perform the condition thereof. Hence, this covenant is ingrained in į our nature : and tho' we have lost our father's strength, yet we still
incline to the way he was set upon as our head and representative in that covenant; that is, by doing to live. This is our natural religion, and the principle which men naturally take for granted, Matth.xix. 16. Il'hat good thing Mall I DO, that I may have eternal life?
2. Consider the opposition that has always been made in the world against the doctrine of free grace in Jesus Christ, by men setting up for the way of works; thereby discovering the natural tendency of the heart. It is manifeft, that the great design of the gospel.contriv. ance is to exalt the free grace of God in Jesus Christ; Rom. iv, 16. Therefore it is of faith, that it might be by gracı. See Eph. i. 6. and chap. ii 7,9. All gospel truths center in Chrift; so that to learn the truth is to learn Christ, Eph. iv. 20. And to be truly taught, is to be taught as the truth is in Jesus, ver. 21. All dispensations of
grace and favour from heaven, whether to nations or particular per. fons, have still had something about them proclaiming a freedom of grace; as in the very first separation made by the divine favour, Cain the elder brother is rejected, and Abel the younger' accepted. This fhines through the whole history of the Bible: but as true as it is, this has been the point principally opposed by corrupt nature. One may well say, that of all errors in religion, since Christ, the Seed of the woman was preached, this of works, in opposition to free grace in him, was the first that lived; and it is likely to be the last that dies. There have been vast yunbers of errors, which sprung up one after another, whereof, at length, the world became ashamed and weary ; so that * they died out. But this has continued, from Cain the first author of this heresy, unto this day ; and never wanted some that clave to it, even in the times of greatest light. I do not without ground, call Cain the author of it; when Abeltrought the sacrifice of atonement, a bloody offering of the firstlings of his Hock, (like the Publican, smita ing on his breast, and saying, God be merciful to me a finner) Cain advanced with his thank-offering of the first fruit of the ground, (Gen. iv. 3, 4.) like the proud Pharisee, with his God I thank thee. For what was the cause of Cain's wrath, and of his murdering of Abel? Was it'. not that he was accepted of God for his work? Gen. iv. 4, 5. And wherefore new he him? Because his own works were evil, and his brother's righteous, (1 John iii. 22.) that is, done in faith and accepted, when his were done' without faith, and therefore rejected, as the Apostle teacheth, Heb. xi. 4. And so he wrote his indignation against justi. fication and acceptance with God, through faith, in oppofition to works, in the blood of his brother, to convey it down to pesterity. And since that time, the unbloody sacrifice has often swimmed in the blood of those that rejected it. The promise made to Abraham of the Seed in' which all 'nations should be blessed, was so overclouded among his posterity in Egypt, that the generality of them saw no need of that way of obtaining the blessing, till God himself confuted their error, by a fiery law from Mount Sinai, which was added because of transgressions, till the Seed should come, Gal iii. 19.“ I need not infin to tell you, how Moses and the prophets had still much ado, to lead the people off the conceit of their own righteousness. The 9th chapter of Deuteronomy is entirely spent on that purpose. They were very gross in that point in our Saviour's tive; in the time of the Apostle's, when the doctrine of free grace was most clearly preached, that error lifted up its head in face of clearest light; witness the epistle to the Romans and Galatians: And since that time it has not been wanting; Popery being the common sink of foriner heresies, and this the heart and life of that delusion. And finally, it may be observed, that always as the church dieclined from her purity otherwise, the doctrine of free grace was obscured proportionably.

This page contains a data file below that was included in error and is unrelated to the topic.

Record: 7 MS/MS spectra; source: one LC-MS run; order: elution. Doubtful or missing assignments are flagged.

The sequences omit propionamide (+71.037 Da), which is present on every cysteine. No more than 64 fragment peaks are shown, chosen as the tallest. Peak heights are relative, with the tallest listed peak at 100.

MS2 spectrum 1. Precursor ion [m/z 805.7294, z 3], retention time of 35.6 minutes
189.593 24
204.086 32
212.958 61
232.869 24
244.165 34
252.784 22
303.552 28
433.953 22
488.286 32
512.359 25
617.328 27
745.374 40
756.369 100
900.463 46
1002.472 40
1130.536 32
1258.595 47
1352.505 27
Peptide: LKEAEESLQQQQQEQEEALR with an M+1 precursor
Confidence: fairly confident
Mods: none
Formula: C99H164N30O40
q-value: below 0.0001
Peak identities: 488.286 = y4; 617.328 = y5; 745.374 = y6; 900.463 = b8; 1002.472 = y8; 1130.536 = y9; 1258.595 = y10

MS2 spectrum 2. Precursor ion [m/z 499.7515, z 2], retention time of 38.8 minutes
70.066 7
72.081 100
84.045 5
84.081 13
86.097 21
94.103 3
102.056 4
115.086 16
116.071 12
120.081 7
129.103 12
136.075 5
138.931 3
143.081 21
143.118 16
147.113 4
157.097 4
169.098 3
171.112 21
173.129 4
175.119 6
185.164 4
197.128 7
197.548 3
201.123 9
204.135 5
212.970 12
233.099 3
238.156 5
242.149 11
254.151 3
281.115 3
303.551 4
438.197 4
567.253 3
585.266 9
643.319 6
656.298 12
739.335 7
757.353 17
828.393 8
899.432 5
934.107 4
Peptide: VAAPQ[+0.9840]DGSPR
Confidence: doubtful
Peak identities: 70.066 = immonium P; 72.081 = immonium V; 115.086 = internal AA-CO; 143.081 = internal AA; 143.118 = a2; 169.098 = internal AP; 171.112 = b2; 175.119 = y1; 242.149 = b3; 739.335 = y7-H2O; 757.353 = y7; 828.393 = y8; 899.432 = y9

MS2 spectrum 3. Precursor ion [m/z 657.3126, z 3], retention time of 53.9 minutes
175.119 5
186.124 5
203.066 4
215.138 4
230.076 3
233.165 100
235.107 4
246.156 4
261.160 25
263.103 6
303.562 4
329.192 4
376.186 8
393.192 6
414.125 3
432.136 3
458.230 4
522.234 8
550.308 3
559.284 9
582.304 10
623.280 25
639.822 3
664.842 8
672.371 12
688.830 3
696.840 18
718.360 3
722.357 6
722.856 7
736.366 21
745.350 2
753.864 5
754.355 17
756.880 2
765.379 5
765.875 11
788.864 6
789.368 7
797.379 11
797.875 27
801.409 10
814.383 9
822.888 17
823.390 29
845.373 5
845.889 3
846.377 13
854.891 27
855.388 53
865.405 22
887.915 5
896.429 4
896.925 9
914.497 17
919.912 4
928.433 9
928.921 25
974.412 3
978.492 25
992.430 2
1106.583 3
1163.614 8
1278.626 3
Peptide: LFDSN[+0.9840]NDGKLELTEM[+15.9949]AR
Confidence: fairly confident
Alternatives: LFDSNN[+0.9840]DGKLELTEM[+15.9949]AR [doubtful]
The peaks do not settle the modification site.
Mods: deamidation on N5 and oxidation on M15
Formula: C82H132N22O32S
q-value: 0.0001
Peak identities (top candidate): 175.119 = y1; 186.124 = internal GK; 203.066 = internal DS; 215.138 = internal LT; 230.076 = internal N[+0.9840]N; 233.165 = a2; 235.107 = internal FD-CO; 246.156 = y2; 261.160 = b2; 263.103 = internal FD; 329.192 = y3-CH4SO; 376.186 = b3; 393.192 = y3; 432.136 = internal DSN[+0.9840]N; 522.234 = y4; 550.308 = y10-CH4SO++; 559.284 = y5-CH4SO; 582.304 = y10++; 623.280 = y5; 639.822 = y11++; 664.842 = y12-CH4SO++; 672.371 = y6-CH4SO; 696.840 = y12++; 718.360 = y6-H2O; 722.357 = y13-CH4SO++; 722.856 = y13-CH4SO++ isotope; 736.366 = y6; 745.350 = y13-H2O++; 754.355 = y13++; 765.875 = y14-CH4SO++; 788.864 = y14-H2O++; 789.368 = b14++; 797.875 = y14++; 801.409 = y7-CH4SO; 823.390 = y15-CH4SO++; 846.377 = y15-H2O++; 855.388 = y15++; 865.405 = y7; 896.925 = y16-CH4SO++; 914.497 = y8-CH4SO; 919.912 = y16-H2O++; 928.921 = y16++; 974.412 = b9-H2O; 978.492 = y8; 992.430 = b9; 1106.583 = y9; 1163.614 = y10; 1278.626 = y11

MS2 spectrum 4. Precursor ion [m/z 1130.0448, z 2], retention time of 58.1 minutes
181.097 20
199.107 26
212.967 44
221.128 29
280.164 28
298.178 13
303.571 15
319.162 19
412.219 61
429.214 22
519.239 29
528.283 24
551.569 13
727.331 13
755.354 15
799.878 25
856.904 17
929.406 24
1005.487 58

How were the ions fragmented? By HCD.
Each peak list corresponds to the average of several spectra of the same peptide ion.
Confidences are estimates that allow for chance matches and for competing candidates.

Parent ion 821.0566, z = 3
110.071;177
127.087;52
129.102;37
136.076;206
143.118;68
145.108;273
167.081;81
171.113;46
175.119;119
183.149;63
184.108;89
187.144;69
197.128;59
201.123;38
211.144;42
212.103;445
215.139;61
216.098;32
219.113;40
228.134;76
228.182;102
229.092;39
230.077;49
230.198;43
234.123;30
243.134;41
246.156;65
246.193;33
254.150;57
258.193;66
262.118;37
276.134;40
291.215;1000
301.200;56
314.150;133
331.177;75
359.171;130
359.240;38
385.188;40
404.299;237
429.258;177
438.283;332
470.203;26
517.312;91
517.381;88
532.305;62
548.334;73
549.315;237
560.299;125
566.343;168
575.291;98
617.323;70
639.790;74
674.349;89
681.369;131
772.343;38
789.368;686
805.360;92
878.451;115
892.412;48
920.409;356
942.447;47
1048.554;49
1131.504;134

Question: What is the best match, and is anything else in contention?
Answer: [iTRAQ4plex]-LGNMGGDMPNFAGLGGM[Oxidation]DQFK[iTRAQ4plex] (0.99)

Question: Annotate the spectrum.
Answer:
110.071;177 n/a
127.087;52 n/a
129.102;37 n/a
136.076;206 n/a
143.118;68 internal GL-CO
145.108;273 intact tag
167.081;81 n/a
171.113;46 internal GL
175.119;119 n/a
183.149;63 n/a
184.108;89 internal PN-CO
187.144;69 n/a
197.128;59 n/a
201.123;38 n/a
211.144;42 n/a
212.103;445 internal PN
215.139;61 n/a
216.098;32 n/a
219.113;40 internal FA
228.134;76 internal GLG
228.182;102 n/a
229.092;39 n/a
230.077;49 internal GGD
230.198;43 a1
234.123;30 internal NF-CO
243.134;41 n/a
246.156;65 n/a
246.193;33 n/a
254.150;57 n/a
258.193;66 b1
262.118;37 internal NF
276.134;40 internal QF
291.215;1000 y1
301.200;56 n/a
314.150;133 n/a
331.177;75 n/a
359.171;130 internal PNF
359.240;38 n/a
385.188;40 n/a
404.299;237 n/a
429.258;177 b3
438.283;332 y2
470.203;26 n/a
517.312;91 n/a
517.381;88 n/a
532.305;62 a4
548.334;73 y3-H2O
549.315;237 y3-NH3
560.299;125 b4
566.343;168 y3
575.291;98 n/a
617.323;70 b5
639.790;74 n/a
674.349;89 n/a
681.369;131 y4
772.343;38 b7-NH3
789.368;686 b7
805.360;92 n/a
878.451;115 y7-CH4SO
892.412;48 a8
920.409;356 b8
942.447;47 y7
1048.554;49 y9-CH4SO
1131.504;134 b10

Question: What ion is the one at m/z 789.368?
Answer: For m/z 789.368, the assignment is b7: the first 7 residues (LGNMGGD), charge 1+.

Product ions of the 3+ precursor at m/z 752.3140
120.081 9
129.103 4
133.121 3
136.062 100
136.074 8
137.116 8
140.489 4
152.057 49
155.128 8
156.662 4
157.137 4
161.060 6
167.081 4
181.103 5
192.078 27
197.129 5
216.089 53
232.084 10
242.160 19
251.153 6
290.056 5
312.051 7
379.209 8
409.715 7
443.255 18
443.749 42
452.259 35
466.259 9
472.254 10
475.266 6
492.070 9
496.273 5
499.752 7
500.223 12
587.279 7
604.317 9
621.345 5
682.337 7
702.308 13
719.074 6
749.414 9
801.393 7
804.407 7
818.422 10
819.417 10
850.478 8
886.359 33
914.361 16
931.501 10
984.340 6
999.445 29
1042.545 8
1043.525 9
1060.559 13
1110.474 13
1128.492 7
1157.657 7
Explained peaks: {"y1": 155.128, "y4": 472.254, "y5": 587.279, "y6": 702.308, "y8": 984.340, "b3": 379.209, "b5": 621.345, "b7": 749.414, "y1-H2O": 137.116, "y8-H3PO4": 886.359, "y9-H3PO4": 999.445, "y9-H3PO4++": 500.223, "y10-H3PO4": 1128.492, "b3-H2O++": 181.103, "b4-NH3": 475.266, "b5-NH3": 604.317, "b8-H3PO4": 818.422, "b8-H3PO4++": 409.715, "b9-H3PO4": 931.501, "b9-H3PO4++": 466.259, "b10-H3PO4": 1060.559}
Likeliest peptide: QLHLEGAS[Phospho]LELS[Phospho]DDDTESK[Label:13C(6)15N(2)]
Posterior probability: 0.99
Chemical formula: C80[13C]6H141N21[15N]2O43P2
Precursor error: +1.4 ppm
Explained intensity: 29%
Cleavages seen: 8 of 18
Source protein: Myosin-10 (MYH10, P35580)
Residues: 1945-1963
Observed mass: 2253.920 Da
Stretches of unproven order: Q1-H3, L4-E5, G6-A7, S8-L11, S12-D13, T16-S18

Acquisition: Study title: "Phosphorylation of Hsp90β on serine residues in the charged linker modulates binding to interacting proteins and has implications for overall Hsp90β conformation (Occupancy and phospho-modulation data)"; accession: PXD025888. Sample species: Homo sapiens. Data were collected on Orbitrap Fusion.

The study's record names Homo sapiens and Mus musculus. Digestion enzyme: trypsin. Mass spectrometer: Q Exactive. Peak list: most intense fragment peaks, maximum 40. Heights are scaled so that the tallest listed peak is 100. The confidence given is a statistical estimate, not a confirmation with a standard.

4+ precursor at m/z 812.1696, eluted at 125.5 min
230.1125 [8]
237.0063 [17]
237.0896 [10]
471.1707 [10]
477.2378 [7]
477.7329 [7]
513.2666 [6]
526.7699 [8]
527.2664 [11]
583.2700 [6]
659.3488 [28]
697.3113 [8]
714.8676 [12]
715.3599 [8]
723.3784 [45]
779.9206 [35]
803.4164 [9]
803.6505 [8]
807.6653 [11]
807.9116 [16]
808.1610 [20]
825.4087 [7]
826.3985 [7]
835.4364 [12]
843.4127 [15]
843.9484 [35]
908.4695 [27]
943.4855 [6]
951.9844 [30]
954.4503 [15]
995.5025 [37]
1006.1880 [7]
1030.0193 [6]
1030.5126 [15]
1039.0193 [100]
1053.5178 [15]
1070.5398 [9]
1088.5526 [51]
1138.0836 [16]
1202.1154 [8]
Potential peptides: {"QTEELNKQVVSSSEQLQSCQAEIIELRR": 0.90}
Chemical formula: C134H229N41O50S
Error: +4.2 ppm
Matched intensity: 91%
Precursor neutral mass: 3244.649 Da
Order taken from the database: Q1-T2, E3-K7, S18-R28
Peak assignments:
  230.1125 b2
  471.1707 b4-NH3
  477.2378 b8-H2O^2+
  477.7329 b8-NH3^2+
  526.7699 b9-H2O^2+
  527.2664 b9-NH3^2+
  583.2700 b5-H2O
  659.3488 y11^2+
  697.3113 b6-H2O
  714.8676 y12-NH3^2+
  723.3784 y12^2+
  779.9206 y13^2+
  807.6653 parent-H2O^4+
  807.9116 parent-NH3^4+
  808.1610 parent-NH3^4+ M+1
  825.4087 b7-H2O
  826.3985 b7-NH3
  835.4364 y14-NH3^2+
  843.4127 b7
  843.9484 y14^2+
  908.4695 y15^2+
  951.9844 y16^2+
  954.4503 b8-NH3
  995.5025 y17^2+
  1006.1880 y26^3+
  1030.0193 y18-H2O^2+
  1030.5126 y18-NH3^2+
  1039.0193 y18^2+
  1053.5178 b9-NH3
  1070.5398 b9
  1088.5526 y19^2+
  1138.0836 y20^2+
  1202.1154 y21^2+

3. Such is the natural propensity of man's heart to the way of the law, in opposition to Christ; that, as the tainted vessel turns the taste